It's time for PGP to die.

Heinz Diehl htd+ml at
Sun Aug 17 13:14:05 CEST 2014

On 17.08.2014, david at wrote: 

> Leaving aside the issue of how popular encryption of mail is - we are faced with the fact
> that 98 per cent of computer users are completely ignorant about software and hardware. They
> just go into PC World and buy what they like.

Looking around where I live and work, nearly nobody is even able to
install Windows itself, and software installation is mainly done by
"IT specialists". I agree that this phenomenon is caused at least
halfways by ignorance. How would these people ever be able to use GPG?
The anwer is: they would if they would care - but they don't. "I've
got nothing to hide, so why bother?" (*). These people won't use GPG,
even if they were capable to do so. Even in the light of the recent
spying on the privacy of the general public. "I've got nothing to
hide, so I can be sure that they didn't that to me". You won't change
those peoples attitudes and perception - ever.

> We make an effort - but I have very very few friends that I have had to install gnupg on
> their computers - every one I know knows nothing about computers. While we are concerned
> with our "rights" to private communication - concerned with NSA GCHQ 99.99 per cent of the
> world's population while having a general or non-existent idea of "security" have no idea of
> what they should do. We fiddle while Rome burns.

I'm afraid this won't change.
> After 20 odd years while there has been advances in cryptography and GUIs there has been an
> almost zero growth in take up.

This is a global phenomenon wrt the information society. Knowledge as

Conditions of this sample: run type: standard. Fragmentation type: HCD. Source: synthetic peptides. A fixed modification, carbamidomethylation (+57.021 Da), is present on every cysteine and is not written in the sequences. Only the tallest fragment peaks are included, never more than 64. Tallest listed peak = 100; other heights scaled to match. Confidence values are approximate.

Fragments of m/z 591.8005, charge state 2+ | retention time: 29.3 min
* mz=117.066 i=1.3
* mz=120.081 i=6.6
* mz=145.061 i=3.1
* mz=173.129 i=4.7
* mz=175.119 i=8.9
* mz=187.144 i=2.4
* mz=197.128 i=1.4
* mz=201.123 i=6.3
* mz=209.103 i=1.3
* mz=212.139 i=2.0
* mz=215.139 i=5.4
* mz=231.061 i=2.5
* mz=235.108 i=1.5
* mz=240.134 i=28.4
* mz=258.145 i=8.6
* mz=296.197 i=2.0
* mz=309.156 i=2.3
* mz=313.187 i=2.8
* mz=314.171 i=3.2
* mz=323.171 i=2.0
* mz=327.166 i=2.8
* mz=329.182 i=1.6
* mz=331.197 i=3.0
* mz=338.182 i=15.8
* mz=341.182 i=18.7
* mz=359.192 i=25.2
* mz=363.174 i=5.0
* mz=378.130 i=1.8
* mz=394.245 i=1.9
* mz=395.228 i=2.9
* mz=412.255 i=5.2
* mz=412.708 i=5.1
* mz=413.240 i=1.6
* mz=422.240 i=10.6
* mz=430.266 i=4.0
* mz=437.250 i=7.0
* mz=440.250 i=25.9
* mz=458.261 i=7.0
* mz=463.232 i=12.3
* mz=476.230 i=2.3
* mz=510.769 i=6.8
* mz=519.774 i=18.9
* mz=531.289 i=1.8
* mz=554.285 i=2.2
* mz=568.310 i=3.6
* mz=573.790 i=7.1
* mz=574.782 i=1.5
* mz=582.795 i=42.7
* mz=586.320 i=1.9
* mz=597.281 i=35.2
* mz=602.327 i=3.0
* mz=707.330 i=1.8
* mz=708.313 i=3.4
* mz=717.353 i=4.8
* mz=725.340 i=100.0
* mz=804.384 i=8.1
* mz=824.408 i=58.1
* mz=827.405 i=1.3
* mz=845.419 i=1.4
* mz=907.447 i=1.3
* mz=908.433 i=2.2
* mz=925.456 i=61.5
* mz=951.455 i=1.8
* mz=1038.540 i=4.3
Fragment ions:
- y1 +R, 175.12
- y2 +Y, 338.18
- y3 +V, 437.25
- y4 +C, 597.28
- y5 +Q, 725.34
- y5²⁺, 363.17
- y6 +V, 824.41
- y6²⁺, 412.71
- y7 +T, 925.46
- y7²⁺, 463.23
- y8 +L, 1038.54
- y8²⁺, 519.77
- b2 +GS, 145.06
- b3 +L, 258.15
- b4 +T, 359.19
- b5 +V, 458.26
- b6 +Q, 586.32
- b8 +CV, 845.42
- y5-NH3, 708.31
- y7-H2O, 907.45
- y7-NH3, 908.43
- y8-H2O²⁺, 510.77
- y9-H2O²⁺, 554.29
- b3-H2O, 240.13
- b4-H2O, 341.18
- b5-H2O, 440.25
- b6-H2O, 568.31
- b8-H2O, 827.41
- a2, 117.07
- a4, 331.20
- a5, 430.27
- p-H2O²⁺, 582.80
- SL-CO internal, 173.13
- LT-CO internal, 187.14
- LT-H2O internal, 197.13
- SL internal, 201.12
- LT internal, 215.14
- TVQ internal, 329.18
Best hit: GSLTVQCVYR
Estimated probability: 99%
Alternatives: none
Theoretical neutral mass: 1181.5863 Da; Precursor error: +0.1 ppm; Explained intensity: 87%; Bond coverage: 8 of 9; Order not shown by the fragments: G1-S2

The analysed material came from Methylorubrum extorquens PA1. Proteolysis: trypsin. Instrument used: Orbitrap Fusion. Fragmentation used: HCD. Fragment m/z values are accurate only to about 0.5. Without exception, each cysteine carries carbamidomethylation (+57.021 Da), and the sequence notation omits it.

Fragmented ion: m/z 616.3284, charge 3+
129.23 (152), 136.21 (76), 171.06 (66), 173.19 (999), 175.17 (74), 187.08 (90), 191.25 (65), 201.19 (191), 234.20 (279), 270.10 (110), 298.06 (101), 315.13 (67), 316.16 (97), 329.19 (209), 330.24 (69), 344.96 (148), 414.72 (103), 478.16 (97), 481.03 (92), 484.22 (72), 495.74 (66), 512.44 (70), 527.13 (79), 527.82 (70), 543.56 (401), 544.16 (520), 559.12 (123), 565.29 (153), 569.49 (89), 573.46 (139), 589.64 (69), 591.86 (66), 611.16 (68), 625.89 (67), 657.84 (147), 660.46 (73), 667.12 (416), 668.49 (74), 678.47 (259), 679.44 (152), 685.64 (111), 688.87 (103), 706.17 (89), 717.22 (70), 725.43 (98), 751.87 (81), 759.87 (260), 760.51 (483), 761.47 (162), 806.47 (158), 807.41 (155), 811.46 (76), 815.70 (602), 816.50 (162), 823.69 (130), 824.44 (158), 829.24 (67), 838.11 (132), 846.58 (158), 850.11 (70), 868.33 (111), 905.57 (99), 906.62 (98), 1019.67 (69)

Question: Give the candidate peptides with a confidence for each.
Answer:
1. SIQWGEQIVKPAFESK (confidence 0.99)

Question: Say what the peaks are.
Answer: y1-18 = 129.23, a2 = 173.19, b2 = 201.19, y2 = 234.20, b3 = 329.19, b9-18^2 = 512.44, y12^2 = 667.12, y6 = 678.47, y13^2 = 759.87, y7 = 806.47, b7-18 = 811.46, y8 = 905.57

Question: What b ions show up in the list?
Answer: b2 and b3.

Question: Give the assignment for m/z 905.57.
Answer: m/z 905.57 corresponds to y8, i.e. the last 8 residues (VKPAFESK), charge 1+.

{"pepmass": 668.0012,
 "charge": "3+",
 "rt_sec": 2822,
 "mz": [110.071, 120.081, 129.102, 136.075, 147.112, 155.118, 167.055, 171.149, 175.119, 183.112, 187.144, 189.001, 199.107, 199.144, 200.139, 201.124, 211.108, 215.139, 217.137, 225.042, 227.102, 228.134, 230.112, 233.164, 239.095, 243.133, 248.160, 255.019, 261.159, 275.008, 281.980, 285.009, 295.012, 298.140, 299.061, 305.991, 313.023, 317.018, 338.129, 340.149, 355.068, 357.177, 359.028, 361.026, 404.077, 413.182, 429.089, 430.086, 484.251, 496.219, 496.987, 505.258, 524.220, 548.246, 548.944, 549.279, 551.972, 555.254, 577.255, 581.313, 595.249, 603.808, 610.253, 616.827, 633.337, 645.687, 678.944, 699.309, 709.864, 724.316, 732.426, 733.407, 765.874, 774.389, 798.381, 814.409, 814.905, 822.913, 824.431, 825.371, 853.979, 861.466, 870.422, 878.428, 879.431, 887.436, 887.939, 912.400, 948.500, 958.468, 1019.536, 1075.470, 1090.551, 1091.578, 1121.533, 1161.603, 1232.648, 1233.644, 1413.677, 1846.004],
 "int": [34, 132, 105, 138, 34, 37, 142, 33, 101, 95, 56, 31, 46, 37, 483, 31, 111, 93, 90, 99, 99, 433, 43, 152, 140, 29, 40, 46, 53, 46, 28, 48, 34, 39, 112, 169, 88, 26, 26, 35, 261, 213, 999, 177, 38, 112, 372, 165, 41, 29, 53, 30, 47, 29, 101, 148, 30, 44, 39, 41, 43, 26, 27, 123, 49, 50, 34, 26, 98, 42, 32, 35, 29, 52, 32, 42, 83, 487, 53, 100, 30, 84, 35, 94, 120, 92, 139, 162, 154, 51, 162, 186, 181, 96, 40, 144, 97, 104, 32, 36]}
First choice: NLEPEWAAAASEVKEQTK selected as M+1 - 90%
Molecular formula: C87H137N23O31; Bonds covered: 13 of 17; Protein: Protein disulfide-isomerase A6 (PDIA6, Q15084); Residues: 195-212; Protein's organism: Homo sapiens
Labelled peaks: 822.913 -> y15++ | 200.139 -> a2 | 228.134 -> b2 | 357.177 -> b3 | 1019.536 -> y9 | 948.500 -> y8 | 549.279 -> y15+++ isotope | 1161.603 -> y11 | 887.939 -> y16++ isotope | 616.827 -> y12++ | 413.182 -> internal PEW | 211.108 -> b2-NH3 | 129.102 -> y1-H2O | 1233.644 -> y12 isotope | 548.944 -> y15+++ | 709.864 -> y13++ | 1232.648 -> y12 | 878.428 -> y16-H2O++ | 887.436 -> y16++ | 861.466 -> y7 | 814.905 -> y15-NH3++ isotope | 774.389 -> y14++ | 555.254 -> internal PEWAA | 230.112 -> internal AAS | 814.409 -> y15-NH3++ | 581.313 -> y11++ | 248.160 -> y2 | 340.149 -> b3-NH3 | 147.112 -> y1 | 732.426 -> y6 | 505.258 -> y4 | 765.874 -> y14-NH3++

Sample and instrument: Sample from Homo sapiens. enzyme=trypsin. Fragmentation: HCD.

a capacity for action has never worked. The "know-do gap", failing in
getting evidence into action, is well documented (**).

> No wonder Yahoo and Google (who can not be trusted) are
> providing solutions to end users who are completely ignorant.

"Giving the people what they want" is a common marketing
strategy. This is not about security, it's all about binding the
> Time to die?

Not for me. Never. I appreciate to be able to have at least a little
bit of privacy when communication via the Internet. Even if the use of
GPG encrypted email is limited to 4-5 persons. It's worth every word
written, in every email.
> The implications for security and intelligence services are a real head ache but who cares!!

I also care about the personnel working for my uplink who is tempted
to snook in other peoples email.

> Some countries do not allow encryption by law and those that do will change their laws to
> have access to All private keys or face long term jail sentences.

They fear their own population, because they lie and
misbehave. Unfortunately, this is nothing new either.

> GNUpg would have a great future if the developers had greater vision. We are in a very very
> tiny minority of people. So small we are insignificant. The use of gpg will die out because
> we are ALL getting a bit long in the tooth.

It won't. At least not for me. We (= the people using it) have never
been more. I'm quite sure this won't change.

> Service providers will make their own solutions available simply as an added "end-user
> benefit" but without any legal binding on their own security. We know that the NSA and GCHQ
> would be horrified by the thought of every one in the entire world encrypting their emails.

Provider encryption is useless if you don't trust your provider. It's
like letting your private key get handled by somebody else who does
the decryption for you.

> The fact is 99.99 per cent of the world's population does not know gnupg exists. Or GPG4WIN.
> Perhaps when we are all in our 90's we will say "Oh gpg was a good idea, pity it did not
> catch on."

And that's where the big providers like Go*gle and Yah*o step
in. Wonder why they exactly came on with that after Snowden (and
others) blowed the whistle? Now, at least some are frightened they
could be a target for spying and surveillance, and the big providers
give them what they need...

Just my 5ø.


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